Bad art is still better than no art.

I tried not to pressure myself into thinking I had to paint anything.


It’s been a long, cold and icy winter here in eastern Canada, but I took lots of walks outside whenever I could. I read lots of good books. I watched lots of Netflix. I shared coffee and conversation with good friends. I did yoga. I took care of dad whenever he needed me. I made good meals. I wrote. A lot.

I told myself I would feel like painting again eventually, and I would feel like an artist again.


And lo and behold…

Over the past two months+ or so, the veil has lifted.

There’s a line from a great book I’m currently reading called “Notes on a nervous planet”, by Matt Haig:

The problem is not that the world is a mess, but that we expect it to be otherwise.


So thank you all for visiting here, and if you’ve been feeling the same heaviness lately, please know you are NOT alone. Be good to yourself.

Be gentle and forgive yourself.

Look at the sky once in a while. Go for a walk if you can.

Do whatever you need to do to feel better about yourself and the world around you.

It doesn’t always feel that way, but what a wonderful world.

Well this is awkward.

I feel like a teenager who's run away from home and now sheepishly coming back, to explain my absence over the past months!! Holy hell, I know I've said this before, but where does the time go?!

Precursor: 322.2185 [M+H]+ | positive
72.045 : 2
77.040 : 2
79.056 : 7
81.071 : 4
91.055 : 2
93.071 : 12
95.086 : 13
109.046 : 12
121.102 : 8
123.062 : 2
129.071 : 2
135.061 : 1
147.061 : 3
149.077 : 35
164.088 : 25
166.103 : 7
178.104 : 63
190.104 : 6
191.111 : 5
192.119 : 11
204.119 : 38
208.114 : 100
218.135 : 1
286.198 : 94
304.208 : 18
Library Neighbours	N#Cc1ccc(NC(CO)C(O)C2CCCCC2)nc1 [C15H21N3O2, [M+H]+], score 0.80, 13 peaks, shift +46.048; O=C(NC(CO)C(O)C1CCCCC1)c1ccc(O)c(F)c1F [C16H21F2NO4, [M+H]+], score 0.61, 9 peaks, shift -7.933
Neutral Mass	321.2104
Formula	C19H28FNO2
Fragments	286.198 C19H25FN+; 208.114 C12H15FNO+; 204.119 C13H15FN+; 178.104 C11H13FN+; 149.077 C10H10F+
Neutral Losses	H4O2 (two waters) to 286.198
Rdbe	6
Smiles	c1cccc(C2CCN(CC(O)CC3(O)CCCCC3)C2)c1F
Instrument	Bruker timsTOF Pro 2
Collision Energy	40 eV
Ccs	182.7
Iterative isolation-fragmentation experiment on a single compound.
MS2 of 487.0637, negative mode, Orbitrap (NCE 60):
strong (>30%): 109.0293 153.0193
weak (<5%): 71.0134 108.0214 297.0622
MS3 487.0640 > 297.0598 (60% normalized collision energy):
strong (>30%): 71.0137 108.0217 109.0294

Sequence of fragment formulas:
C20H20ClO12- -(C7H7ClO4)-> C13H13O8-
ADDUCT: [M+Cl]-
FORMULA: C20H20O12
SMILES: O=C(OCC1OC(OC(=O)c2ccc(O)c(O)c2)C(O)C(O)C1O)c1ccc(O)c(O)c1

I've been gone so long that I actually had to look up "how to post in Squarespace" to refresh my memory. For all it's worth, I never intended to disappear for this long. It just kinda happened. When I saw the date on my last post (April!), my mouth dropped. For real.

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In a nutshell, here’s what’s been happening over the past few months:

Dad had a few serious falls over the spring & summer months, so hospital visits & doctor appointments became regular. Not fun.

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We planted a garden again and we thought we'd lose some of our veggies when we got frost a few times in the month of June. Then in July and August, I thought I had died and gone to hell, it was SO hot.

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Some people said: "don't complain! We'll be shovelling snow in no time!" But I complained. 38C PLUS humidity is just too damn hot for me. (For the Fahrenheit people out there, it's over 100F.) We practically had a solid month of unusually hot temperatures + humidity with no sign of any significant rain. (No climate change my ass)

Canada geese, cooling off. :)

Canada geese, cooling off. :)

My older brother and his family came to visit (from Alberta) and we had so much fun frolicking in the water and listening to music and stuffing our faces with food & drink. He moved to Alberta with his new partner (and her 2 daughters) about 13 years ago, and every time they come home, it gets more difficult to say goodbye. It’s always good to see them.